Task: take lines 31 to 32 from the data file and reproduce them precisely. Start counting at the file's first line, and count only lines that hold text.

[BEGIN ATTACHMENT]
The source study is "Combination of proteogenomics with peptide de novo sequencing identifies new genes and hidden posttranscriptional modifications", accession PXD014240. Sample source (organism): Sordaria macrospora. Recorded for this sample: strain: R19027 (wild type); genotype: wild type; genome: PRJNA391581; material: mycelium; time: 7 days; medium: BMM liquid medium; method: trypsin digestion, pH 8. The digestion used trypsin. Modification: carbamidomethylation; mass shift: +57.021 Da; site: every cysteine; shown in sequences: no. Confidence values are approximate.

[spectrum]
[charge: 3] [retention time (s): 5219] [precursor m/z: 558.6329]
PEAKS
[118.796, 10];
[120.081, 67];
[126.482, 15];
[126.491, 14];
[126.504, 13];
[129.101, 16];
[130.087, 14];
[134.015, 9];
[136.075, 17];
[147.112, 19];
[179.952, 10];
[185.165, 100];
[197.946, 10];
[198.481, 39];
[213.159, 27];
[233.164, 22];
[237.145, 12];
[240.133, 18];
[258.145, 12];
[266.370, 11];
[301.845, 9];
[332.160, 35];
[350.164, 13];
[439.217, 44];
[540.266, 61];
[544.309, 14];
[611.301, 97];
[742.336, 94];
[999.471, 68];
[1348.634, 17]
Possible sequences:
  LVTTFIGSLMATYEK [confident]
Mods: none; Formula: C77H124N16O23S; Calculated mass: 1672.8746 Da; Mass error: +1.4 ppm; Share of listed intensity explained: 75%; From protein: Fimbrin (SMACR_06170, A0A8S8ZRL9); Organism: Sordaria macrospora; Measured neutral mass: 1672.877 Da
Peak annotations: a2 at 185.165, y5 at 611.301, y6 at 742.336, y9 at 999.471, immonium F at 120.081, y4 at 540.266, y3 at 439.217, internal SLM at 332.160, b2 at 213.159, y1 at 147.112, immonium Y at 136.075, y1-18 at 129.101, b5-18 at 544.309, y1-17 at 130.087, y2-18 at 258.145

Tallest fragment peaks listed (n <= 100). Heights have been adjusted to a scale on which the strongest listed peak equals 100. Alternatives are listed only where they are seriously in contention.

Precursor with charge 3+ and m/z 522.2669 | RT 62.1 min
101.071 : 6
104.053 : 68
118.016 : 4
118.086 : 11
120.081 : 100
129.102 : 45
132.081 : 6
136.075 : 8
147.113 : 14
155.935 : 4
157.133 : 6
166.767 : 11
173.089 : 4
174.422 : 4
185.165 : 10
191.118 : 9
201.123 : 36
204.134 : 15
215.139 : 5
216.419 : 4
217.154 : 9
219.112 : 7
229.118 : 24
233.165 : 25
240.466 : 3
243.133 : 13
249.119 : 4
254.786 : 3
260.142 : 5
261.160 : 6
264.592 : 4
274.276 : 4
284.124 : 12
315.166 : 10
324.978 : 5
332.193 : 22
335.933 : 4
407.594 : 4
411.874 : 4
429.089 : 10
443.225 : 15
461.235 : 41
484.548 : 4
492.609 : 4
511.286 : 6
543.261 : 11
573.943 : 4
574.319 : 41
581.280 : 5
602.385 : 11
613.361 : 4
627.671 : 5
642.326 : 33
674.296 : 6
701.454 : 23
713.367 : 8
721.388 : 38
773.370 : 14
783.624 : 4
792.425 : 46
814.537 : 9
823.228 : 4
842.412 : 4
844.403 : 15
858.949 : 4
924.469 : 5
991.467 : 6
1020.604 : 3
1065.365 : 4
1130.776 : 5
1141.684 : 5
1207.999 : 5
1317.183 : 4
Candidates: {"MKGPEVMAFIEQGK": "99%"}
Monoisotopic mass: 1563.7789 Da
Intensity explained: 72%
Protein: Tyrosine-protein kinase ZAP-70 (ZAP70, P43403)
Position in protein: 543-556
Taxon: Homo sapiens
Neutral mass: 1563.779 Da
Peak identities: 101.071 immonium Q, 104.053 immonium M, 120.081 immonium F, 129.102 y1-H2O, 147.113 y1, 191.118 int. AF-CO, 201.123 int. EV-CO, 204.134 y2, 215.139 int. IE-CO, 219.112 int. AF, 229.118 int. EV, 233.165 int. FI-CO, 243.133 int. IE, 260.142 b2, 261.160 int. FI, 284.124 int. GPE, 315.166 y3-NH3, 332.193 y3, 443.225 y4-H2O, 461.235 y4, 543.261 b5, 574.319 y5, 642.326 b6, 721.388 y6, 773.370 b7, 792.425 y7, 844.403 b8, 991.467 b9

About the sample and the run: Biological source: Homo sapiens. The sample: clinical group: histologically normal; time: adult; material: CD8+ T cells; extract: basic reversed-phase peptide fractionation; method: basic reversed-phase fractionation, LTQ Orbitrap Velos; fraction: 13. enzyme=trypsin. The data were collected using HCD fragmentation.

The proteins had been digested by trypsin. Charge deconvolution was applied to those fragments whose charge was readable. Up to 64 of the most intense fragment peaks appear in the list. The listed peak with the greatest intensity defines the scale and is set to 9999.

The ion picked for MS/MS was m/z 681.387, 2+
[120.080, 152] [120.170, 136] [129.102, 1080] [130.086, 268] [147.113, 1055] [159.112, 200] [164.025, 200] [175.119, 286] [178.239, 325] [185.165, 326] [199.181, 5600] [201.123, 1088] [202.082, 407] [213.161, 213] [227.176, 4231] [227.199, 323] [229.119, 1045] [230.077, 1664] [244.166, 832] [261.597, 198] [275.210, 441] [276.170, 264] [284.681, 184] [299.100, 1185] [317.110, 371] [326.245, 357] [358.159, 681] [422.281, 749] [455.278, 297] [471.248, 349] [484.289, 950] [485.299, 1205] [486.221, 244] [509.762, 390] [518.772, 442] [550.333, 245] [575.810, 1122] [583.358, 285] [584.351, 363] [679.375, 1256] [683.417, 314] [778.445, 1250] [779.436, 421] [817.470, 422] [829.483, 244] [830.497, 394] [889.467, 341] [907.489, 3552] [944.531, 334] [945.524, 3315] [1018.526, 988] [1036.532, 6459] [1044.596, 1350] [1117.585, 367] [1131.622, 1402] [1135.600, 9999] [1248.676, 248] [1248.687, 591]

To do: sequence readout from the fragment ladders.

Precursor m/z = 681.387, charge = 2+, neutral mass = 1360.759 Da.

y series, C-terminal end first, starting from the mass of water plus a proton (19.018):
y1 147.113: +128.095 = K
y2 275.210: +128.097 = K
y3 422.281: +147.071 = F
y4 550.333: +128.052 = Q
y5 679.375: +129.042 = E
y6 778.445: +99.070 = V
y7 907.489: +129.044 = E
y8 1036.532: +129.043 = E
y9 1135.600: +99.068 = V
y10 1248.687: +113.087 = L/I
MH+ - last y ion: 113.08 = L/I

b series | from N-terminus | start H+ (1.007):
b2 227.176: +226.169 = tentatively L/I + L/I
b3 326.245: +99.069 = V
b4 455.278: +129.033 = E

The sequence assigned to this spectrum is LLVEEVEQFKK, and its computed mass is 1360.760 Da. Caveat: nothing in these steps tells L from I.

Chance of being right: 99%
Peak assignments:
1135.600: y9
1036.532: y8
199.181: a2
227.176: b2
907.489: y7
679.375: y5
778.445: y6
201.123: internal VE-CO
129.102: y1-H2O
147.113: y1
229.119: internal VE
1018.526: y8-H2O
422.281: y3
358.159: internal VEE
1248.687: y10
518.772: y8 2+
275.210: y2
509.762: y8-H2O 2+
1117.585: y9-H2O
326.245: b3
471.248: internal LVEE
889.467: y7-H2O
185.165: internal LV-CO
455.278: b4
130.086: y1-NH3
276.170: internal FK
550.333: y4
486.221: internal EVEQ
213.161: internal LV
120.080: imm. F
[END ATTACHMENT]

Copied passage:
[611.301, 97];
[742.336, 94];